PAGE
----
Access to clean drinking water is a major issue for people all over the world, and many of those people currently lack access to grid-fired electricity. What if the same technology could produce both potable water and electricity?
New research from Purdue University suggests that this may be possible, via a process involving an aluminum alloy currently under development by Jerry Woodall, a Purdue University distinguished professor of electrical and computer engineering.
This alloy contains aluminum, gallium, indium and tin; when it’s immersed water–either freshwater or salt–a spontaneous reaction occurs that turns the water into steam, generating hydrogen and aluminum tri-hydroxide (until the point when the aluminum is used up). The hydrogen derived through this process could then be fed to a fuel cell to generate electricity, producing purified water–or it could be used for other applications.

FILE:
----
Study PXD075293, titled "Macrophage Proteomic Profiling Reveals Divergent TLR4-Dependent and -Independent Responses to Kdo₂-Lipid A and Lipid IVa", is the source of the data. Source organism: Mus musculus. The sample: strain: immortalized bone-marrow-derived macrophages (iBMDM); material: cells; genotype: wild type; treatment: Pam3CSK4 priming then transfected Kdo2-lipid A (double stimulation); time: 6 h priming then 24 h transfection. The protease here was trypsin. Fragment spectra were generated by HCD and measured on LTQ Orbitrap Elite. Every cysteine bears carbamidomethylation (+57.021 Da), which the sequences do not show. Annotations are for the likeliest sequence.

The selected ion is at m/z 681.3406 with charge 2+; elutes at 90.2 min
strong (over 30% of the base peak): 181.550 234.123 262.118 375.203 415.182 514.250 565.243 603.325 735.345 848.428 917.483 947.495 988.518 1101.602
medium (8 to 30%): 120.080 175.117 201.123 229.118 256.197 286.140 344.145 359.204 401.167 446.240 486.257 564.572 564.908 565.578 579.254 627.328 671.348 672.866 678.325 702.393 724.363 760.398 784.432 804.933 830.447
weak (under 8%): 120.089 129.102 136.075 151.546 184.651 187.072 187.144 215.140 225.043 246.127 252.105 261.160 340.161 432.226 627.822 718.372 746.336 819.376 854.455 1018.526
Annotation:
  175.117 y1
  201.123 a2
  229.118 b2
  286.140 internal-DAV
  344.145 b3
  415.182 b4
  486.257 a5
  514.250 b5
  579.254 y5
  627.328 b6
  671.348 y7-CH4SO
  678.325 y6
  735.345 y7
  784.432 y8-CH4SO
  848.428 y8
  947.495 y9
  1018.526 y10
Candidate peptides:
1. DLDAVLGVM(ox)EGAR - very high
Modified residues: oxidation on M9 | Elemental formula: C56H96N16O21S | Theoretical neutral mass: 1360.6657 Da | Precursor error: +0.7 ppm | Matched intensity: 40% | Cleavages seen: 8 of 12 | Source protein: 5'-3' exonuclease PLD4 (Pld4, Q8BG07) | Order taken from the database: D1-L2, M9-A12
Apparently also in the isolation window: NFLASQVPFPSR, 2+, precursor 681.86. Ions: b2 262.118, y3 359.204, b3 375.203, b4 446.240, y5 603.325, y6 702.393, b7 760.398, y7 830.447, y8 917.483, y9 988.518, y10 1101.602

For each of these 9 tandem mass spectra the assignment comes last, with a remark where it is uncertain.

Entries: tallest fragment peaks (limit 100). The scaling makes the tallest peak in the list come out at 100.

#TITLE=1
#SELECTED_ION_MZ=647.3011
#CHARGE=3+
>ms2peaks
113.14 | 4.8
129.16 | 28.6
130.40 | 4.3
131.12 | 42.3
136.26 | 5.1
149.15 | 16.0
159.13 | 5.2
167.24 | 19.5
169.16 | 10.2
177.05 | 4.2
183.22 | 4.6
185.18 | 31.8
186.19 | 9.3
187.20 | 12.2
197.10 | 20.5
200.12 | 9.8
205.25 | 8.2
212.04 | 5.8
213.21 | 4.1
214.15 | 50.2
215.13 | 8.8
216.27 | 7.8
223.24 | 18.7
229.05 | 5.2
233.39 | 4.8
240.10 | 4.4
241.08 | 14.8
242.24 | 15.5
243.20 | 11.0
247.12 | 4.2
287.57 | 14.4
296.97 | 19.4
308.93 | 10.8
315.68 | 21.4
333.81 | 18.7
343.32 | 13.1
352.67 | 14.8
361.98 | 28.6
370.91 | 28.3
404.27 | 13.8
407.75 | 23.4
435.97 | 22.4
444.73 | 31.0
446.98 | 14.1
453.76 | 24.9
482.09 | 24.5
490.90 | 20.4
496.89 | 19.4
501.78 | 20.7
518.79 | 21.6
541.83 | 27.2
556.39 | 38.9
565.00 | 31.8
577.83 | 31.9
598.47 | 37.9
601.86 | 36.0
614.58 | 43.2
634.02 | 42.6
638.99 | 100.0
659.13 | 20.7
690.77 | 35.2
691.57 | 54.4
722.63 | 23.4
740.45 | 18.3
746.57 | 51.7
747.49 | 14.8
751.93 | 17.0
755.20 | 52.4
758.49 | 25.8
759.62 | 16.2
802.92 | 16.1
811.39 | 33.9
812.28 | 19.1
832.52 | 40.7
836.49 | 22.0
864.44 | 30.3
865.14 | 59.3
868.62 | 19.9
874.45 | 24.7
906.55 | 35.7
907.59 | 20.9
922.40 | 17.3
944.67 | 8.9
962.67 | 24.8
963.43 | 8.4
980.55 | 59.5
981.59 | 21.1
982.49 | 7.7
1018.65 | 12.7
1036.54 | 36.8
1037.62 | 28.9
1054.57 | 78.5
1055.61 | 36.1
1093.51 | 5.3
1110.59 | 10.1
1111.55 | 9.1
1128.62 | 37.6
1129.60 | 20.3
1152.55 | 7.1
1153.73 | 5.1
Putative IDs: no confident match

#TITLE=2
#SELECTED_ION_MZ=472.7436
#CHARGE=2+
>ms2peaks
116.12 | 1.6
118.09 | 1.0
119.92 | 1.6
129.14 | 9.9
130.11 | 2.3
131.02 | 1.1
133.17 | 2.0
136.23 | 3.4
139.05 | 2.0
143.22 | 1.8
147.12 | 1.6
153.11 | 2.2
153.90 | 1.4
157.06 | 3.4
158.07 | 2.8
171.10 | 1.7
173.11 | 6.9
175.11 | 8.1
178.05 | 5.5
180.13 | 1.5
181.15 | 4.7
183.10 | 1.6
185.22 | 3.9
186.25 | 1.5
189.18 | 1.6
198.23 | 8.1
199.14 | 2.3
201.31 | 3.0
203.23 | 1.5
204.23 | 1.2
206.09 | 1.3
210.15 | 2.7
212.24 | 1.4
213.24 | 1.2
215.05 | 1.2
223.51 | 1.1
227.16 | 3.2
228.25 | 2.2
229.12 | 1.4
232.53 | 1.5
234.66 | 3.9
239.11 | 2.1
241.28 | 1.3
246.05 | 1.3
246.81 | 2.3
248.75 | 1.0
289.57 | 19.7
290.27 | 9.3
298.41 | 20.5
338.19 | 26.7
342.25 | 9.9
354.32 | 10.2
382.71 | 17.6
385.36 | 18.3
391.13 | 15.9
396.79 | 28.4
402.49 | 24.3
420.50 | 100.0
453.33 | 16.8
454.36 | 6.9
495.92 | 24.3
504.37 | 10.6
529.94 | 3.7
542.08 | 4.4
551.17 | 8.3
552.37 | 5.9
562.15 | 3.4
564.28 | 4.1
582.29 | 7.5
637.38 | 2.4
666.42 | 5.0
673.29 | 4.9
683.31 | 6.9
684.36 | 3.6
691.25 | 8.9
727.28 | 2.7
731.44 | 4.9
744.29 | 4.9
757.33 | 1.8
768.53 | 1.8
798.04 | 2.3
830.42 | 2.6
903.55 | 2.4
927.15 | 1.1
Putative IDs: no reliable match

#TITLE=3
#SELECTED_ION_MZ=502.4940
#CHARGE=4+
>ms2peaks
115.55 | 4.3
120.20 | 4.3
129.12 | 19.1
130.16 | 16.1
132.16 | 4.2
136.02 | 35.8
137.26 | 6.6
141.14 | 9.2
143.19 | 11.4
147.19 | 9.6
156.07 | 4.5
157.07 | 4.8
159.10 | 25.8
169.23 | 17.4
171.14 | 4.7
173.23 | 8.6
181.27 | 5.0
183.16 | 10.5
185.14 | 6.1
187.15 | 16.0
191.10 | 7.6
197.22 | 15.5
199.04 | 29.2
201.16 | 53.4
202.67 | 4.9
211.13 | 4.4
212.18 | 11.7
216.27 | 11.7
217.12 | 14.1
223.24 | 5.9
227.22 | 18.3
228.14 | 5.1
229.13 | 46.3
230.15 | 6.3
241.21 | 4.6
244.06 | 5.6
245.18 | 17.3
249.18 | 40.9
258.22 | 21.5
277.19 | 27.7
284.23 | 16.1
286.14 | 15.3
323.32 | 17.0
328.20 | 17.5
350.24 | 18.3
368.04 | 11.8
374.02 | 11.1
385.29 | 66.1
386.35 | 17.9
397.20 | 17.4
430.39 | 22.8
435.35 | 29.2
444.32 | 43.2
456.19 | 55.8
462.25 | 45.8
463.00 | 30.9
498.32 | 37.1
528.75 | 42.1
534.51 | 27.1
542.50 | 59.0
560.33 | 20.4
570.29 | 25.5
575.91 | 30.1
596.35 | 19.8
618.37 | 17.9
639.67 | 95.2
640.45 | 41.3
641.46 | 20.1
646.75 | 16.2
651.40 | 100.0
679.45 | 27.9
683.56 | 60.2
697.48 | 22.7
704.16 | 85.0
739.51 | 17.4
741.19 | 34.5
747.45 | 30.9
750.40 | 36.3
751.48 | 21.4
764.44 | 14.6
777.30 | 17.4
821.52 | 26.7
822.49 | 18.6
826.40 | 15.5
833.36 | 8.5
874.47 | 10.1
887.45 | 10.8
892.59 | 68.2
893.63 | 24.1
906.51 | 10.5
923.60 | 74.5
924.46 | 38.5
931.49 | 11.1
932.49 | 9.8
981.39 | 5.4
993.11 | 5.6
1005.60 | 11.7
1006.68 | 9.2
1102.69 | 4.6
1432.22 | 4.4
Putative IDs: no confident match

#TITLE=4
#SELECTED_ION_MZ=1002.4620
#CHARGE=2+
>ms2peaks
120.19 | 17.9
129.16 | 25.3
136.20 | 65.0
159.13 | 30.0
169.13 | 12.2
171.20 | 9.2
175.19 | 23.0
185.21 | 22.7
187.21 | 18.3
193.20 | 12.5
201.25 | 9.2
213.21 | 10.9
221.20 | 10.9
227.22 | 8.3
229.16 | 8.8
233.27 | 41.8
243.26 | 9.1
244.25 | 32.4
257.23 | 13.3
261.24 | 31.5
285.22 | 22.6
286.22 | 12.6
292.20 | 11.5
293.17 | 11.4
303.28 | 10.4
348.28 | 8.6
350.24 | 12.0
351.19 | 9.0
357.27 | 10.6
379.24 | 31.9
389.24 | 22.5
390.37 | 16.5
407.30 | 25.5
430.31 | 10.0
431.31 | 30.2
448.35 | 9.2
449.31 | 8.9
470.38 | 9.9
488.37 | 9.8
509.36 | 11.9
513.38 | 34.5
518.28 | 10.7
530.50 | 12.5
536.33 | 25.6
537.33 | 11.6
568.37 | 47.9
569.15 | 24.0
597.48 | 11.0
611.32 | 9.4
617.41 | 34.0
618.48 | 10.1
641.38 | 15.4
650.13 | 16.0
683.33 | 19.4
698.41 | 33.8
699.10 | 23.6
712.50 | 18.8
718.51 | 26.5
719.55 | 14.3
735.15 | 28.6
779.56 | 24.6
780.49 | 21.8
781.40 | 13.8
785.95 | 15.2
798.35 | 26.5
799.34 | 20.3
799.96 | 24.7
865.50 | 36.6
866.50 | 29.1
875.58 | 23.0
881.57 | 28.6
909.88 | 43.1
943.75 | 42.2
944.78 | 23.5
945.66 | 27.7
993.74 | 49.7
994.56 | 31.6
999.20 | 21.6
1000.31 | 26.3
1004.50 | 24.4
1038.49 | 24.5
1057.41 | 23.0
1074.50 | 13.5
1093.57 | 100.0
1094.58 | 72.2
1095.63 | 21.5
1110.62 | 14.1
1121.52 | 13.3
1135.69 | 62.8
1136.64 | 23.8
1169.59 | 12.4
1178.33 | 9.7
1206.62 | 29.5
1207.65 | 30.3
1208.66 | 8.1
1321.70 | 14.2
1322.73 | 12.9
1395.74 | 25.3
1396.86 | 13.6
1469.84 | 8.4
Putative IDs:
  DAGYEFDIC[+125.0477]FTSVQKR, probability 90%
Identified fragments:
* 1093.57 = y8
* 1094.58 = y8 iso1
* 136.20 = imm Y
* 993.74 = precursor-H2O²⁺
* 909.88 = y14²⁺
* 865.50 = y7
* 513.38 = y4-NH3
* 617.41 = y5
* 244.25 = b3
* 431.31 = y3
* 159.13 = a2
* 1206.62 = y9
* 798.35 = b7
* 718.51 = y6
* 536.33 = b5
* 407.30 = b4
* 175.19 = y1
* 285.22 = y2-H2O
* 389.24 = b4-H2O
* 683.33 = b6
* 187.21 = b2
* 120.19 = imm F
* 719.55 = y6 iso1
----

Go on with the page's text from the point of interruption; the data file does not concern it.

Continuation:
Because this patent-pending technology works with saltwater, it could have aplications in powering boats or robotic underwater vehicles. And, of course, it might be used to produce “blue gold” (freshwater) from the world’s abundant oceans, via the process of desalination. Woodall notes that the steam process works to kill any bacteria that may be present in the water, rendering it safe for human consumption.